Executive Secretary of PPPRA, Mr. Reginald Stanley
By Ejiofor Alike, with agency reports
As part of its ongoing efforts to end graft in the administration of subsidy regime, the Petroleum Products Pricing and Regulatory Authority (PPPRA) has suspended Swiss-based oil firm, Nimex Petroleum, for failing to provide shipping documents.
The agency has also moved against Swift Oil, a Lagos-based company, directing it to also provide similar documents or face suspension.
PPPRA’s action is an indication that the agency has embarked on taking serious steps to clamp down on subsidy graft estimated to have cost the country over one trillion naira.
The Executive Secretary of PPPRA, Mr. Reginald Stanley, who confirmed the suspension Wednesday night, said NIMEX was sanctioned for “failing to provide documents relating to its shuttle vessels, which loaded from the mother vessel, as well as the original documentation on the cumulative load-outs of the mother vessel”.
On his appointment last November, Stanley had vowed to enthrone a regime of transparency in the downstream, warning petroleum marketers “to shape up or ship out of the industry”.
He stated that “NIMEX is therefore, suspended from supplying cargoes to Nigerian marketers under the Petroleum Support Fund (PSF) Scheme, pending the provision of the necessary documents’’ by the company.
The Executive Secretary said that “all marketers are hereby warned that with effect from May 3, 2012, all purchases of Premium Motor Spirit (PMS) from Messrs NIMEX Petroleum shall not be processed for PSF claims.”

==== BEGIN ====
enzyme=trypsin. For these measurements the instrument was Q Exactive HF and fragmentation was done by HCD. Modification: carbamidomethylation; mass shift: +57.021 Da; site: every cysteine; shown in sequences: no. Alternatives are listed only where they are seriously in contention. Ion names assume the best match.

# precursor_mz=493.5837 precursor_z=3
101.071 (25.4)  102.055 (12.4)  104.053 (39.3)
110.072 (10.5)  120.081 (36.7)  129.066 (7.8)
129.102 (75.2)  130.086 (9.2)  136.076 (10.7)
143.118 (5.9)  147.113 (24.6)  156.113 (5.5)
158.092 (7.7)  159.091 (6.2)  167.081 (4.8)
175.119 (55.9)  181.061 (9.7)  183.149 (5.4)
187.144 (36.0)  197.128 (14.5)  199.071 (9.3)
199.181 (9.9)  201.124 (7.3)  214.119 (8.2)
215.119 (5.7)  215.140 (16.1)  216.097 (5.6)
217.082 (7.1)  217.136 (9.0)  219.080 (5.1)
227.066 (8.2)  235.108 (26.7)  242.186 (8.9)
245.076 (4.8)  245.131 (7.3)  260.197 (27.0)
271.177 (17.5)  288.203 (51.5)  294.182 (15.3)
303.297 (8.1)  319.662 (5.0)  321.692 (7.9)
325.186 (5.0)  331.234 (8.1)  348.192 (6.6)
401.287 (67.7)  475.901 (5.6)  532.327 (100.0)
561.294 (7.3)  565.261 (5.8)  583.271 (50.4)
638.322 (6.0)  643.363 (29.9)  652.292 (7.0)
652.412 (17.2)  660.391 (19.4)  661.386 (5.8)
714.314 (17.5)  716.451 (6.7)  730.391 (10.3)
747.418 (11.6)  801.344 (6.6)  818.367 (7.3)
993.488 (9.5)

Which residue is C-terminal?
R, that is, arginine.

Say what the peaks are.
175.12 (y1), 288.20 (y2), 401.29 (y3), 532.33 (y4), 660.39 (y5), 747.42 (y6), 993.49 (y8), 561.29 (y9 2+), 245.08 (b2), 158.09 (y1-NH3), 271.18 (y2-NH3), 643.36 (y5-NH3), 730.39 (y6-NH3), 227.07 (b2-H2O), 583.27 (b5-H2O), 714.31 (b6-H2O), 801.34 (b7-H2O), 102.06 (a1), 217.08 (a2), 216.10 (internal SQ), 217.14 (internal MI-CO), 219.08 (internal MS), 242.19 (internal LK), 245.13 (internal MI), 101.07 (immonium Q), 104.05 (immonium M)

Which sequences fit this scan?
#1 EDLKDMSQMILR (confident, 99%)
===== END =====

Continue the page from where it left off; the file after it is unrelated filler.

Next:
The PPPRA boss said further that the Independent Cargo Inspectors, who superintended the receipt of the products from NIMEX, would also be sanctioned, if found to be culpable.
Stanley pointed out that the sanction would send a powerful signal to all operators that a new regime of transparency and due process in the industry is here to stay.
In a related development, the agency has directed Swift Oil and Gas Ltd, based in Lagos, to provide required documentation on “originals of discharged documents (shore tank certificates), detailed truck-out of the discharges, as well as a comprehensive bank statement detailing lodgments in respect of the sale of the discharges”, failure of which it would also be sanctioned.
Reuters reported that Nimex Petroleum had confirmed that PPPRA had suspended its activities in Nigeria in a letter dated May 3 over missing documentation relating to the delivery of two shipments of between 10,000 and 12,000 tonnes of PMS.
At current spot market prices, the subsidy payment due for the shipments in question is worth around $10 million.
Nimex said it had sent the PPPRA copies of documents - rather than originals as requested - because the Nigerian banking system was holding the original papers as credit until the subsidy payment was received.
"The originals are in the banking channel," Nimex's general manager Oliver Hess told Reuters, adding the bank would hold the documents until the regulator had paid out the sum due for the shipments.
But the bank would not release the original documents until the regulator had paid the subsidy, Hess said, creating a situation in which the oil firm was going around in circles to obtain the missing documentation requested.
Two Nimex employees were travelling to Nigeria's capital Abuja with most of the original document requested, Hess said, adding the firm hoped to resolve the dispute by Friday.
The investigation by the House of Representatives disclosed that 18 firms never produced the documents required to prove the subsidy funds received from the government tallied with the amount of fuel they had imported.